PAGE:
Investors’ Behavioral Biases: Part I – Recency Bias
Investor behaviour often departs from a logical, reasoned view. This is because people are influenced by their emotions, by errors and by their own personality. Understanding and correcting these behavioural biases is critical to improving investment performance.
Behavioural biases are commonly considered to be of two types: cognitive and emotional. However, in my opinion they overlap to such an extent that the distinction between the two is unnecessary for my purposes. An example of a cognitive bias is placing more weight on opinions with which you agree, irrespective of the facts.
Humans display dozens of behavioural biases, most of which are not relevant to investing, However there are around a dozen biases that very much influence investment decision making.
I am starting this series with Recency Bias as it affects everyone, but can be very difficult to identify. Recency Bias is where investors primarily base their investment decisions on recent events. And, it is important to note, each investor will have their own interpretation of recent events.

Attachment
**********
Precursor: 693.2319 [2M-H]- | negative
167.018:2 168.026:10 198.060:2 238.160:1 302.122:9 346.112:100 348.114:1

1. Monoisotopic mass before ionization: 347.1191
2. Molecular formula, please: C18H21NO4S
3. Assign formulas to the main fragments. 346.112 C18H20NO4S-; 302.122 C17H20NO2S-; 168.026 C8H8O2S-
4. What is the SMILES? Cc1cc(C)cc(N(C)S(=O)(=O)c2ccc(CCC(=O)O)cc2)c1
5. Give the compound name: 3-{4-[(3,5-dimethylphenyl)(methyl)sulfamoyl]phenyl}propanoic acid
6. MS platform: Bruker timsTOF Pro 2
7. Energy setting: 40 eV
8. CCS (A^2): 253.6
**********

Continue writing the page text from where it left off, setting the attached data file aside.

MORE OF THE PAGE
As an example, various surveys of market analysts show that when the market is going up, most analysts predict that it will keep going up. Conversely, when the market is going down most say it will continue its downward course. This occurs because the analysts are, probably unwittingly, putting more weight on recent market moves than on those in the distance.
To help combat Recency Bias it is important to look at events over the longer term, say three to five years out, in addition to recent events. But do remember that you cannot predict the future even a few years out. It also pays to take a more measured, statistical approach to help counter the emotions of the now.
Finally, be very cautious in relying upon 24/7 financial news media. The media always finds a, mostly specious, explanation for even the most minor of events. And it focuses on the now, with little context to any broader narrative. This has the effect of intensifying Recency Bias. Financial television is probably the worst offender. Along with many investors I don’t watch it, perhaps you shouldn’t either.